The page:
Sorry, I had to add the exclamation point for just a bit more drama. TheNextWeb:
According to a recent snapshot taken from 100,000 Mac computers running Sophos’ free anti-virus software, over 20% of Macs ran a Windows-specific form of malware, but only 2.7% of machines contained Mac OS X malware.
Wow, Windows malware can run on Macs? That’s news to me. Oh, wait. Let’s look at this statement all the way at the bottom of the page:
Windows malware may not be able to infect Mac computers, they can still be spread via USB sticks and removable storage, potentially infecting other computers in the process.
So… Apple is guilty of letting Mac users copy files? The nerve.
Perhaps it’s been a little too easy for most of us to overlook the passing of Commodore International founder Jack Tramiel this past week, but his influence is far reaching even today. In the 1970s personal computers were just taking off, but the cost of systems like the Apple II made them prohibitively expensive for many. After releasing the Commodore PET for the education market in 1977, Tramiel’s company focused on reducing component costs and selling an affordable computer directly to consumers. That computer was the VIC-20, and it hit the market in 1981 for $299. I received one for Christmas that year, and I was hooked.
By 1982 Commodore took the form factor of the VIC-20 and released its successor: the Commodore 64, which went on to become the single best selling computer of all time. Retailing for $595, it had capabilities that rivaled or surpassed systems costing more than twice as much. Tramiel then decided to cut prices further to gain market share, prompting an all-out price war with competitors (Apple decided not to get into the price spiral to the bottom and kept their prices and margins higher). Commodore’s board of directors was less than pleased with this strategy and by 1985 Jack Tramiel had resigned, eventually moving on to Atari in an attempt to compete with Apple.
Tramiel was a Holocaust survivor. In 1939 he and his family were shipped to a Jewish ghetto after the German invasion of Poland, and eventually he ended up in the Auschwitz concentration camp. Two years after being rescued by Allied forces in 1945 Tramiel emigrated to America. In one of his last interviews Tramiel said that in the 1980s he had made a point to aggressively sell Commodore computers in Germany so he could educate that nation’s youth about the Holocaust, using software developed by his company.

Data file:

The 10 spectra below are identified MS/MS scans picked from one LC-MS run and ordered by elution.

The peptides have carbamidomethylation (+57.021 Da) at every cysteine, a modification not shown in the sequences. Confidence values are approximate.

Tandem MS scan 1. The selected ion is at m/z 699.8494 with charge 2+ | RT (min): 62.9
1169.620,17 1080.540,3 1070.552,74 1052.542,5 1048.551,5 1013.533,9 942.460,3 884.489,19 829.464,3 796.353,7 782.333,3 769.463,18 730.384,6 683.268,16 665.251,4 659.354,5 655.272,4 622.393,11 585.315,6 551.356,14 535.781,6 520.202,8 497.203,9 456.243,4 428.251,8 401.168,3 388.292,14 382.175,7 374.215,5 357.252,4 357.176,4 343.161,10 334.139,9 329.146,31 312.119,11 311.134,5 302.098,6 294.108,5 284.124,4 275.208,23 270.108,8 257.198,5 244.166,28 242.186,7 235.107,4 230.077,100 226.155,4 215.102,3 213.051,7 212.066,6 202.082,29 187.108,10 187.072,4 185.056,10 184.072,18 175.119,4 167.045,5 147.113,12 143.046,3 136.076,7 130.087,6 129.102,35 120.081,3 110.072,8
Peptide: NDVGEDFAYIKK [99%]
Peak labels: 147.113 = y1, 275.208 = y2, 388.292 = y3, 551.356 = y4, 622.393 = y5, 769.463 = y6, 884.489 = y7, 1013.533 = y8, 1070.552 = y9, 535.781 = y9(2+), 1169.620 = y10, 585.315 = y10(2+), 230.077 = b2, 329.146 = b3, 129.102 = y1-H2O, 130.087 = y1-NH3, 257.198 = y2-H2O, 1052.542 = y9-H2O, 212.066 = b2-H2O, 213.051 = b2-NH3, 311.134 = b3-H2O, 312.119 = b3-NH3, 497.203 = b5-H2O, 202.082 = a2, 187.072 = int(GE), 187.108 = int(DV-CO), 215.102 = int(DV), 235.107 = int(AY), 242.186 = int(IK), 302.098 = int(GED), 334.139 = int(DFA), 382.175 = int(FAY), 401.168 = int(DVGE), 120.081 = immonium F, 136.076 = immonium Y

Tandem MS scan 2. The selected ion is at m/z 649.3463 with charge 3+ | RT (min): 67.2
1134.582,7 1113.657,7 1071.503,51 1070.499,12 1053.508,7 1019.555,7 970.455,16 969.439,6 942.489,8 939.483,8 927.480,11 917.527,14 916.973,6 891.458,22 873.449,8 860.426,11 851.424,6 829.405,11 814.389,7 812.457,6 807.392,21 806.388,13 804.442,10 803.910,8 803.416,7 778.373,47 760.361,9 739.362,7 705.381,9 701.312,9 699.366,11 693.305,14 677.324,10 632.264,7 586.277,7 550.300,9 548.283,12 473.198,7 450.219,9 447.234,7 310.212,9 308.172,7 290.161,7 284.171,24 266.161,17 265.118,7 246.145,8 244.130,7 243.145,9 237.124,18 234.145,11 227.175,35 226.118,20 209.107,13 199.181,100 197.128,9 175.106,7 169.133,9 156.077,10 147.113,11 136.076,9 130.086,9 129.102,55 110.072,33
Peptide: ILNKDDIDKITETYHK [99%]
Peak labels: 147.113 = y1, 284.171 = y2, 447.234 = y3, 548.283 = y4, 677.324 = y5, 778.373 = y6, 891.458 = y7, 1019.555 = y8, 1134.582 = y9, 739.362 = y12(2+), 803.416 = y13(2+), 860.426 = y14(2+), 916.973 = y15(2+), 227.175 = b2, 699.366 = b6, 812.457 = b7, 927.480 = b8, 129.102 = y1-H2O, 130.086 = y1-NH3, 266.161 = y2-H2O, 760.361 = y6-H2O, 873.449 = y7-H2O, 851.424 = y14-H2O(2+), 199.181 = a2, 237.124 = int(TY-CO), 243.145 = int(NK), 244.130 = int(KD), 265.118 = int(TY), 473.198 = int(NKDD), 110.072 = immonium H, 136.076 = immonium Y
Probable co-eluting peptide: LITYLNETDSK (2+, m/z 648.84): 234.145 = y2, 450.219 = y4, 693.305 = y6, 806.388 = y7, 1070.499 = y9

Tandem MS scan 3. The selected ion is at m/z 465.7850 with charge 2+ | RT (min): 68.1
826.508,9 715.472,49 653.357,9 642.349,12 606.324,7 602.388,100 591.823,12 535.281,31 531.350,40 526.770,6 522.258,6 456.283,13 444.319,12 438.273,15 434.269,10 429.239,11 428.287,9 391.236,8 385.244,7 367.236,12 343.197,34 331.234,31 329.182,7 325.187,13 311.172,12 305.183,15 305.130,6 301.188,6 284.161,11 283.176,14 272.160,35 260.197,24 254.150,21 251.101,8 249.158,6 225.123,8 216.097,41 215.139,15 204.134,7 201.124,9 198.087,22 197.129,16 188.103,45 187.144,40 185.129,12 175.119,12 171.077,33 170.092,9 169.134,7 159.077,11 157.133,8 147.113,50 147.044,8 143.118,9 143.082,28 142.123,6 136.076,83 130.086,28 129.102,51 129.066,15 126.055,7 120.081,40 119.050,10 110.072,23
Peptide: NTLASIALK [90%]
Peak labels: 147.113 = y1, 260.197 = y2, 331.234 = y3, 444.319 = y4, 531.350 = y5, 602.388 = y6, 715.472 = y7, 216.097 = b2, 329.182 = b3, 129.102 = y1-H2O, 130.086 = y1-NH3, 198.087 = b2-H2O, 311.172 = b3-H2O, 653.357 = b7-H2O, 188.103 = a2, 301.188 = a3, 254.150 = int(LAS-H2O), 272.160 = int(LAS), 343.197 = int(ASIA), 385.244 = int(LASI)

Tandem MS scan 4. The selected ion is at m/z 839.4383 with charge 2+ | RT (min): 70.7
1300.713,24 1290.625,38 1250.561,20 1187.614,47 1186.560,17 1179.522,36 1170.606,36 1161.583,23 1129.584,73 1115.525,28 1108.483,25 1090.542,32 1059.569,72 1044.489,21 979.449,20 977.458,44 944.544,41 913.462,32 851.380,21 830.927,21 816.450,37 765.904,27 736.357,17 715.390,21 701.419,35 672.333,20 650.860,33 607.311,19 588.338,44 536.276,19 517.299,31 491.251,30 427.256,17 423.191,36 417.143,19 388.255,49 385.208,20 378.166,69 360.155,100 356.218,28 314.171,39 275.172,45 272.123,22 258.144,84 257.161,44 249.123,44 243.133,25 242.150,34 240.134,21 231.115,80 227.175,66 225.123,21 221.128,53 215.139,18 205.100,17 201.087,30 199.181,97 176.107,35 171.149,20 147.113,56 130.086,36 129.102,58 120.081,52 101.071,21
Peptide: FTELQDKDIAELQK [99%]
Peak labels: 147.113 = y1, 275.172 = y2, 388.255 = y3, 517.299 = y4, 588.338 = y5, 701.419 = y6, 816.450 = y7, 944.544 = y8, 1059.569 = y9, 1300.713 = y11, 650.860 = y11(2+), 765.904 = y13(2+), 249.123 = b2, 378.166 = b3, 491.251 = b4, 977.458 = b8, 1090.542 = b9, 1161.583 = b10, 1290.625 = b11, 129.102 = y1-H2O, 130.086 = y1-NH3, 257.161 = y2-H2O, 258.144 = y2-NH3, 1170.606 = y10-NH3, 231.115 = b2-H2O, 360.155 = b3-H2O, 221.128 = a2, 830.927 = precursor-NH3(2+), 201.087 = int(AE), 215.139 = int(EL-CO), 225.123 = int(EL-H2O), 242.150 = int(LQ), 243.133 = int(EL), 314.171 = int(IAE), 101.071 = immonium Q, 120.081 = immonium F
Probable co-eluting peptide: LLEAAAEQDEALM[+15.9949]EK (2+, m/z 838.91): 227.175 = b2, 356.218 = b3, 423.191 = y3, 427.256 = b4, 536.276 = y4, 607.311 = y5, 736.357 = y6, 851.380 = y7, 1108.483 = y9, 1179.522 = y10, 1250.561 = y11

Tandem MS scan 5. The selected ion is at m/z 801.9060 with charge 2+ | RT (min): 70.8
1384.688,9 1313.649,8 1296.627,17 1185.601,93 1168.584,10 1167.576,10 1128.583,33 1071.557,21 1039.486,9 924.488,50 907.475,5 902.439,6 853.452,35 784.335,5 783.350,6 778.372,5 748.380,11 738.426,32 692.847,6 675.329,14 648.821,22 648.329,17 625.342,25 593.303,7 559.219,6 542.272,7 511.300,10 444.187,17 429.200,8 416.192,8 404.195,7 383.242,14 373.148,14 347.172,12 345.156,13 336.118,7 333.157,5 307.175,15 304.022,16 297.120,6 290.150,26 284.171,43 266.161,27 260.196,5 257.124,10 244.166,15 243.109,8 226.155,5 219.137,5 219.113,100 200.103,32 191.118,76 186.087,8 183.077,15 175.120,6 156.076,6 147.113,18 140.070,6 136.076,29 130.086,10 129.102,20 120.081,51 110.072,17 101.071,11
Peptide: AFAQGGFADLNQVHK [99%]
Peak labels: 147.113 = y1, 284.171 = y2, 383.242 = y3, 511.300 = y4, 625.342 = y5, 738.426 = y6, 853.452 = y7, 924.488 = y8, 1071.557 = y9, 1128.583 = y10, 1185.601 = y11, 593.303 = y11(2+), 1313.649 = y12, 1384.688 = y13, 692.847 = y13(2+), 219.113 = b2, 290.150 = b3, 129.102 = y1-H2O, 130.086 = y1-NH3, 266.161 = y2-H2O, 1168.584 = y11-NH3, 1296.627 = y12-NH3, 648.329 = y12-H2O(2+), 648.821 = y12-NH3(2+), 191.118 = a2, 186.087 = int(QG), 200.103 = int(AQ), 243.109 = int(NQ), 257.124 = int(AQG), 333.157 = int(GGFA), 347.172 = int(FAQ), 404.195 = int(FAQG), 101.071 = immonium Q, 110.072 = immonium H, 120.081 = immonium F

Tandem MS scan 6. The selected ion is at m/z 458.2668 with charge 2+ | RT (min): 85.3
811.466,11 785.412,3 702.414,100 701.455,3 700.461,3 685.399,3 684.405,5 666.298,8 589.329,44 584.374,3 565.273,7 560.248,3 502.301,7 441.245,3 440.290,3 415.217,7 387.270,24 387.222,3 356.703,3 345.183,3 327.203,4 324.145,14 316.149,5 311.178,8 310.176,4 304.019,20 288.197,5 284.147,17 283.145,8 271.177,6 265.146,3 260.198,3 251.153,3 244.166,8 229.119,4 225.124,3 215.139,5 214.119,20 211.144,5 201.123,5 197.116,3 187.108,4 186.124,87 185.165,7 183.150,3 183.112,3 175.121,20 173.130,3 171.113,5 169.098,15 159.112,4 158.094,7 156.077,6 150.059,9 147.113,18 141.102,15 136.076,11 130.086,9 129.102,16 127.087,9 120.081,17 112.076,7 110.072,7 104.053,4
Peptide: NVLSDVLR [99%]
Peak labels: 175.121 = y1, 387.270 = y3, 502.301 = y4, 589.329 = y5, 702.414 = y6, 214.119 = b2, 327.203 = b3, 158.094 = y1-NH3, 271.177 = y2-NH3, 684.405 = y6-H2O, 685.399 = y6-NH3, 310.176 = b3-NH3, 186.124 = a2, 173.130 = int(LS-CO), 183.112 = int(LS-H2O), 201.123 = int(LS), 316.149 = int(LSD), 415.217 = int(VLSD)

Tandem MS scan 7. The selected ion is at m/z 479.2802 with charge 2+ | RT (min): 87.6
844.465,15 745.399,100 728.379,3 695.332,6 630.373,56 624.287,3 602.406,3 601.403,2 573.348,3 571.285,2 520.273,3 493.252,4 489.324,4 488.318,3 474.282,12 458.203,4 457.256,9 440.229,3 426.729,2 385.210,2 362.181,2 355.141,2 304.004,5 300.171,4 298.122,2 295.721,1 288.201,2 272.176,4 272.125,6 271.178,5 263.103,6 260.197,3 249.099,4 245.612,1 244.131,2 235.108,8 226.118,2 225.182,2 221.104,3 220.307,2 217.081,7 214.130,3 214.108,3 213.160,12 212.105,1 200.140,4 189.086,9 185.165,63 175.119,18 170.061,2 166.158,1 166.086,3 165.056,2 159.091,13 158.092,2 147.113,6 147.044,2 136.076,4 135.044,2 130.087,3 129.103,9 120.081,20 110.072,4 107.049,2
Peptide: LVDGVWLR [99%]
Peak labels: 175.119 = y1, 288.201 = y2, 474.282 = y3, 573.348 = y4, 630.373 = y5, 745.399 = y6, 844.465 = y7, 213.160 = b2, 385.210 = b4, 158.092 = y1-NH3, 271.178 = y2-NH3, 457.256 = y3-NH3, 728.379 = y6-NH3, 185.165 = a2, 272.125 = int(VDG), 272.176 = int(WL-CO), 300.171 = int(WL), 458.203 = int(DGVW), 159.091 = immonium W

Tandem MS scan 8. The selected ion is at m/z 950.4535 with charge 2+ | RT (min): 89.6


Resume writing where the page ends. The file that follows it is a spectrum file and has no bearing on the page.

Jack Tramiel made it clear that he wanted computers to be “for the masses, and not the classes.” Back in the early 80s that was a very big deal, and Commodore went a long way towards getting this emerging technology in front of a lot of young people, myself included. With my VIC-20 poised on a TV tray and wires running to the family television I had a least a dozen kilobytes of RAM and a cassette deck to load and save my BASIC programs. I graduated to an Apple IIe a few years later, but that early shot at computers and programming helped get me to where I am now. Thanks, Jack.
Jamie Condliffe at Gizmodo:
More bad news for Apple users: hot on the heels of Flashback, reports are circulating of another Mac-specific trojan—called Backdoor.OSX.SabPub.a—that is spreading because of a Microsoft Office vulnerability.
Larry Jordan has the scoop.
Then, Apple shared their plans for Final Cut Pro X features coming later this year (2012). Apple began providing “advanced looks” as part of the roll-out to the launch of FCP X and wanted to continue letting us know what’s coming. (I think this is a great idea, because it helps us plan.)